The Bill when approved would be the overarching legislation, which would provide a more robust framework for macro-fiscal policy formulation, control and management of all public funds.
Major Samuel Mahama Tara, the Chief Director, Ministry of Finance, speaking at the discussion on the drafting of the PFM Bill said the document was part of a broader agenda to improve budget credibility, results and performance and accountability and transparency.
He said the decision to introduce the new law had been driven by a number of reasons, including fiscal challenges that require some structural changes, commitment to meet good economic governance requirements and new policy measures regarding borrowing and debt management.
The Chief Director said it was to provide a more robust macroeconomic and fiscal responsibility framework to guide and anchor fiscal policies.
He said it was also to provide stronger regulatory framework for financial management and control money, assets, other resources and liabilities.
Mrs Eva Esselba Mends, Chief Economic Planning Officer, Ministry of Finance, said the scope of the Bill included macro fiscal formulation, budget formulation and preparation, internal audit, accounting and reporting, local government borrowing and a sanctions regime.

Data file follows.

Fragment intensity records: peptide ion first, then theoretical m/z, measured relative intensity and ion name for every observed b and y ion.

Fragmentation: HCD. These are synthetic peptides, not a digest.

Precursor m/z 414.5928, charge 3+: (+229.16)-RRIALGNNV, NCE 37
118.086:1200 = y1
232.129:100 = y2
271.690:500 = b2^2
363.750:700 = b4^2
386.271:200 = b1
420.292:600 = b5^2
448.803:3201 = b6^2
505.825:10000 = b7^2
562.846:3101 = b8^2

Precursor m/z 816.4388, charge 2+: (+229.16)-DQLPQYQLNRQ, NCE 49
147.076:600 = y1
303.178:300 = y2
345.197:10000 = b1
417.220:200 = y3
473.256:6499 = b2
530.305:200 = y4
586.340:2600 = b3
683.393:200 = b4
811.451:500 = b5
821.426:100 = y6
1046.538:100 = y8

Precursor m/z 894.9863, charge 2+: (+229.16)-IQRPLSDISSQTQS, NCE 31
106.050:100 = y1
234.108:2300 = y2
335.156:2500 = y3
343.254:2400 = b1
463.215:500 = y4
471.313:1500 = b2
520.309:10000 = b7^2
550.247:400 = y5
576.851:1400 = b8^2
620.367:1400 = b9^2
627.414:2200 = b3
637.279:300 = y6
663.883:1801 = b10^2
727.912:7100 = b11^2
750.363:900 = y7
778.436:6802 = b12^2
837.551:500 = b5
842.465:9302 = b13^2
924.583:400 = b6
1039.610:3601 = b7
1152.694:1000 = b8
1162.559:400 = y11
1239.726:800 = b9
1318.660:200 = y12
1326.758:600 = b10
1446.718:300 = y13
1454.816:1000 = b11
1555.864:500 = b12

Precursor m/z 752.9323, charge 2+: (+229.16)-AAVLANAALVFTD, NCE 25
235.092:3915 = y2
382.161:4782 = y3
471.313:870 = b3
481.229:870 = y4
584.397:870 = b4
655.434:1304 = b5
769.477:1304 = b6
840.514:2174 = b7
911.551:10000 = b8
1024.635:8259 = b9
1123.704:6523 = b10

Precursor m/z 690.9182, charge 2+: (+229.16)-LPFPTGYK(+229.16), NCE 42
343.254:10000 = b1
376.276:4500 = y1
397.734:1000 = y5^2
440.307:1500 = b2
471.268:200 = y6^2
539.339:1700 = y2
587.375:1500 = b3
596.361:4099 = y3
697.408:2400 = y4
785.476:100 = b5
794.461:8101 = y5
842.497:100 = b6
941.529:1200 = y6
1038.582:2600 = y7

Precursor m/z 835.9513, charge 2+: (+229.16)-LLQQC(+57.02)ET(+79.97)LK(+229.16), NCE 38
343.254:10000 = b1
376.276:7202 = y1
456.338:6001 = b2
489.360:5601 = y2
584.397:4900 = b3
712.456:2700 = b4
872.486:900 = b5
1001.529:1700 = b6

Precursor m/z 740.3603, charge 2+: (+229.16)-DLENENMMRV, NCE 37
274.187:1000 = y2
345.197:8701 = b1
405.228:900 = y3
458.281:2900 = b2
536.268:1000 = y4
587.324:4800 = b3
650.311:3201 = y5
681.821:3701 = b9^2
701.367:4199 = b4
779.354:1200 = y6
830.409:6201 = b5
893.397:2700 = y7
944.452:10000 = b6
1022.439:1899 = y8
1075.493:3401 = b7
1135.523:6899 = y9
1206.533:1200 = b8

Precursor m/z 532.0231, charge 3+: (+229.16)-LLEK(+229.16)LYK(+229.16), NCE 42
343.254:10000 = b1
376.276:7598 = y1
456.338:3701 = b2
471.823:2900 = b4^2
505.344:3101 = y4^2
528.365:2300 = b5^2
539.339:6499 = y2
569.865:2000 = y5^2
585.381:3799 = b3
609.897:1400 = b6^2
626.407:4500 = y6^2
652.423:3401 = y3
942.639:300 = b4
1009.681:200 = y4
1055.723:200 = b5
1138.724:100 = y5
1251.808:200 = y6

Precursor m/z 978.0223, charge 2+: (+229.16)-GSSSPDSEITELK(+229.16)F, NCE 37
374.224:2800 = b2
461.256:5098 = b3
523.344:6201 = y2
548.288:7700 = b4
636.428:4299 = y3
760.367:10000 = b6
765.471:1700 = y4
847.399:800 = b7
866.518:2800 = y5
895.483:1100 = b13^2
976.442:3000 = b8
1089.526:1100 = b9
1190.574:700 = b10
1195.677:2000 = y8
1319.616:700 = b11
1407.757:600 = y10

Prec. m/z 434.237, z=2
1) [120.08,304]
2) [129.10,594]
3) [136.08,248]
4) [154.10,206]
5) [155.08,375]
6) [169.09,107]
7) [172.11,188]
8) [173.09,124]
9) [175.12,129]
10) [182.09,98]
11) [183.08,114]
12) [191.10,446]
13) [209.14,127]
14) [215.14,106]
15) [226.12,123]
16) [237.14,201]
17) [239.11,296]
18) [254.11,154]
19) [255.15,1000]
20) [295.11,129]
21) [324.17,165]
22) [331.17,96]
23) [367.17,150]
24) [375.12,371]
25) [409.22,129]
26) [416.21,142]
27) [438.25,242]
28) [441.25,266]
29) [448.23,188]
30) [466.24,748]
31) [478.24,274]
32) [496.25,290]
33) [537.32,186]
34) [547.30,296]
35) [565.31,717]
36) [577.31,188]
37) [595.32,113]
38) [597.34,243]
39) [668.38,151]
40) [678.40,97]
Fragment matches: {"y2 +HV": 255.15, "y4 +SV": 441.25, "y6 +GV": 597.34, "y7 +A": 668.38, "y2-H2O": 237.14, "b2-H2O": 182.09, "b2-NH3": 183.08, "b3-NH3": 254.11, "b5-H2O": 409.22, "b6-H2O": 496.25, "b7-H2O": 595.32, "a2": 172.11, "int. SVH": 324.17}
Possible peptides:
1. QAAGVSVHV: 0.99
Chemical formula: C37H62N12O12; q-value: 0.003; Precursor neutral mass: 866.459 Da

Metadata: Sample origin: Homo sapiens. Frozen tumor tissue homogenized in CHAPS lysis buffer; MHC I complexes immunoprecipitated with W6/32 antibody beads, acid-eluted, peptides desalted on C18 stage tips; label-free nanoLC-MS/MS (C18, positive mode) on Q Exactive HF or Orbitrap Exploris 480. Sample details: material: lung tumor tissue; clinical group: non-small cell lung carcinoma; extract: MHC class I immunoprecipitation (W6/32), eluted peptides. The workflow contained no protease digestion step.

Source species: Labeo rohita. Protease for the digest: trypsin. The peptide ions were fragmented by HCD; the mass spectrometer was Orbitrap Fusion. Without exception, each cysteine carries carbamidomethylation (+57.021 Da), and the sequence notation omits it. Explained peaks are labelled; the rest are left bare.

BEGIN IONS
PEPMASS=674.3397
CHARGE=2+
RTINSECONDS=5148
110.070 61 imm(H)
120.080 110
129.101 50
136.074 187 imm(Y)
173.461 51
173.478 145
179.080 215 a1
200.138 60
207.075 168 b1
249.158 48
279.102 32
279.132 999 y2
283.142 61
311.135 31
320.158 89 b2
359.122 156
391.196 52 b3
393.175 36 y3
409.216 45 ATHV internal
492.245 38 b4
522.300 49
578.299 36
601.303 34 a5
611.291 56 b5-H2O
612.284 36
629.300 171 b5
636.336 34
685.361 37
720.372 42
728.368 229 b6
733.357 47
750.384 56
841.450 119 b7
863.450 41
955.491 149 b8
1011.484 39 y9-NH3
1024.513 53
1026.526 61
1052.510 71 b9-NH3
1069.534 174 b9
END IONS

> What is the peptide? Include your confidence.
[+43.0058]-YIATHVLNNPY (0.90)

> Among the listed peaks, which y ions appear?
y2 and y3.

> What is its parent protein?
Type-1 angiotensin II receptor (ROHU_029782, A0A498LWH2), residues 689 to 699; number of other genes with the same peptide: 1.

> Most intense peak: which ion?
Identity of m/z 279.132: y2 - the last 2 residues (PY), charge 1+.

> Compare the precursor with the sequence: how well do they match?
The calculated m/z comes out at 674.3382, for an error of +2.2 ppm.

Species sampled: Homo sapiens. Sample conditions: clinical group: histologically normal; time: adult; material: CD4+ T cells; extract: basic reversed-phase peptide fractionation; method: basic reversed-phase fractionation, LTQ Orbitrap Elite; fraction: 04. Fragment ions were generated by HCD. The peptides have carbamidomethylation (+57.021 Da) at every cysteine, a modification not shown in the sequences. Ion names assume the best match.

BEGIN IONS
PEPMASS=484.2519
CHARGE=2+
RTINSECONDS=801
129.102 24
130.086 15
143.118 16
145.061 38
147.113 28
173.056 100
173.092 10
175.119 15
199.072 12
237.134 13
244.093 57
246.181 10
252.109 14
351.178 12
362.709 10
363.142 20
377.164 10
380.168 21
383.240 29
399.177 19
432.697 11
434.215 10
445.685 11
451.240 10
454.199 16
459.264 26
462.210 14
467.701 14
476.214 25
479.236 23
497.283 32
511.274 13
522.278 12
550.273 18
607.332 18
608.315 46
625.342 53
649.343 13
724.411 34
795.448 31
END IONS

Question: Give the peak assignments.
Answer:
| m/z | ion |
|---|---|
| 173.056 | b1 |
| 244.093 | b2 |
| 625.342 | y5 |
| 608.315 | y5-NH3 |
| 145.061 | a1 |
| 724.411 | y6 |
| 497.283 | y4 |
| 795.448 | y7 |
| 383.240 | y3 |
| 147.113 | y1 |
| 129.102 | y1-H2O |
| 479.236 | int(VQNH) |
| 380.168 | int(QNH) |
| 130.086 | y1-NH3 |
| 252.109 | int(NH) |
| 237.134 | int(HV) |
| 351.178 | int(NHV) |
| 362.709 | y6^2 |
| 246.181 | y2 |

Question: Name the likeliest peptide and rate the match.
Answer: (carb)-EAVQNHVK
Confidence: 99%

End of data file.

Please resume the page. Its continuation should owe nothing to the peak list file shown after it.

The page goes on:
She said the expected benefits of introducing the law are more transparent consultative fiscal policy formulation process to garner support for government’s fiscal policy and improved budget credibility and fiscal outcomes and more sustainable debt through tighter borrowing controls and systems.
Other benefits are a stronger sanctions regime that would ensure compliance to the PFM rules and punish breaches and acts of corruption, improved service delivery through the effective monitoring of results and performance of the public sector institutions and tighter commitment control to reduce budget overruns and accumulation of arrears.